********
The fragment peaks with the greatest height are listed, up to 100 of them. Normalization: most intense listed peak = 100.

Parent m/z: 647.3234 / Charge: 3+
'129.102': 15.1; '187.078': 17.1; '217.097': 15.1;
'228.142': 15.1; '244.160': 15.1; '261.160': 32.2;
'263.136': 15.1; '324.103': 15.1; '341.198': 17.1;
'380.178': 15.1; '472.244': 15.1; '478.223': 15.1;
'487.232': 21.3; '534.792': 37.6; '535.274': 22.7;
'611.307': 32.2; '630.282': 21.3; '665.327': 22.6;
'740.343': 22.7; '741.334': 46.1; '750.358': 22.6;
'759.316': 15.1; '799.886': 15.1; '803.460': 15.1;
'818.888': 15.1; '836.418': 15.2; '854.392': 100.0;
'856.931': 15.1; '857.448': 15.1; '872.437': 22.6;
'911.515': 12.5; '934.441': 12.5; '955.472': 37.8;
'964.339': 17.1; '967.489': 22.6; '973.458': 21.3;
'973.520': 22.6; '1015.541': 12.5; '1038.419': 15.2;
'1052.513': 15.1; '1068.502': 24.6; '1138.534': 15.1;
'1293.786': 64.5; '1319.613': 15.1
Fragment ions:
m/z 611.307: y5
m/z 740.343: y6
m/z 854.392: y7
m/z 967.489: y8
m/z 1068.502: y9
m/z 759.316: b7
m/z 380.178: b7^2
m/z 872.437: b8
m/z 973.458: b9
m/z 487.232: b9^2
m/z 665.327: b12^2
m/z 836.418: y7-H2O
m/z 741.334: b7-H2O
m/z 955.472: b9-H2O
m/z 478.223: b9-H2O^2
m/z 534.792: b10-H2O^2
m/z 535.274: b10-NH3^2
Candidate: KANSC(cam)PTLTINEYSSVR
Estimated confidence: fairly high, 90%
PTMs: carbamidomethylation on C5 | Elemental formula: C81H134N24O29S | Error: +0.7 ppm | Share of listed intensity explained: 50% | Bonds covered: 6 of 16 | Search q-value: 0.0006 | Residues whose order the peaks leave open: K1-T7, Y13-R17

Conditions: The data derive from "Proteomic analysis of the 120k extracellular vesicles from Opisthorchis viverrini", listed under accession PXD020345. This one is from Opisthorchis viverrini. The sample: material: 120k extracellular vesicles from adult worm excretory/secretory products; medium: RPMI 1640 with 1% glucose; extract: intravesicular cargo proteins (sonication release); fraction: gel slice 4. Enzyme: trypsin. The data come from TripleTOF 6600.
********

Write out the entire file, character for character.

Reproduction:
The fragment peaks with the greatest height are listed, up to 100 of them. Normalization: most intense listed peak = 100.

Parent m/z: 647.3234 / Charge: 3+
'129.102': 15.1; '187.078': 17.1; '217.097': 15.1;
'228.142': 15.1; '244.160': 15.1; '261.160': 32.2;
'263.136': 15.1; '324.103': 15.1; '341.198': 17.1;
'380.178': 15.1; '472.244': 15.1; '478.223': 15.1;
'487.232': 21.3; '534.792': 37.6; '535.274': 22.7;
'611.307': 32.2; '630.282': 21.3; '665.327': 22.6;
'740.343': 22.7; '741.334': 46.1; '750.358': 22.6;
'759.316': 15.1; '799.886': 15.1; '803.460': 15.1;
'818.888': 15.1; '836.418': 15.2; '854.392': 100.0;
'856.931': 15.1; '857.448': 15.1; '872.437': 22.6;
'911.515': 12.5; '934.441': 12.5; '955.472': 37.8;
'964.339': 17.1; '967.489': 22.6; '973.458': 21.3;
'973.520': 22.6; '1015.541': 12.5; '1038.419': 15.2;
'1052.513': 15.1; '1068.502': 24.6; '1138.534': 15.1;
'1293.786': 64.5; '1319.613': 15.1
Fragment ions:
m/z 611.307: y5
m/z 740.343: y6
m/z 854.392: y7
m/z 967.489: y8
m/z 1068.502: y9
m/z 759.316: b7
m/z 380.178: b7^2
m/z 872.437: b8
m/z 973.458: b9
m/z 487.232: b9^2
m/z 665.327: b12^2
m/z 836.418: y7-H2O
m/z 741.334: b7-H2O
m/z 955.472: b9-H2O
m/z 478.223: b9-H2O^2
m/z 534.792: b10-H2O^2
m/z 535.274: b10-NH3^2
Candidate: KANSC(cam)PTLTINEYSSVR
Estimated confidence: fairly high, 90%
PTMs: carbamidomethylation on C5 | Elemental formula: C81H134N24O29S | Error: +0.7 ppm | Share of listed intensity explained: 50% | Bonds covered: 6 of 16 | Search q-value: 0.0006 | Residues whose order the peaks leave open: K1-T7, Y13-R17

Conditions: The data derive from "Proteomic analysis of the 120k extracellular vesicles from Opisthorchis viverrini", listed under accession PXD020345. This one is from Opisthorchis viverrini. The sample: material: 120k extracellular vesicles from adult worm excretory/secretory products; medium: RPMI 1640 with 1% glucose; extract: intravesicular cargo proteins (sonication release); fraction: gel slice 4. Enzyme: trypsin. The data come from TripleTOF 6600.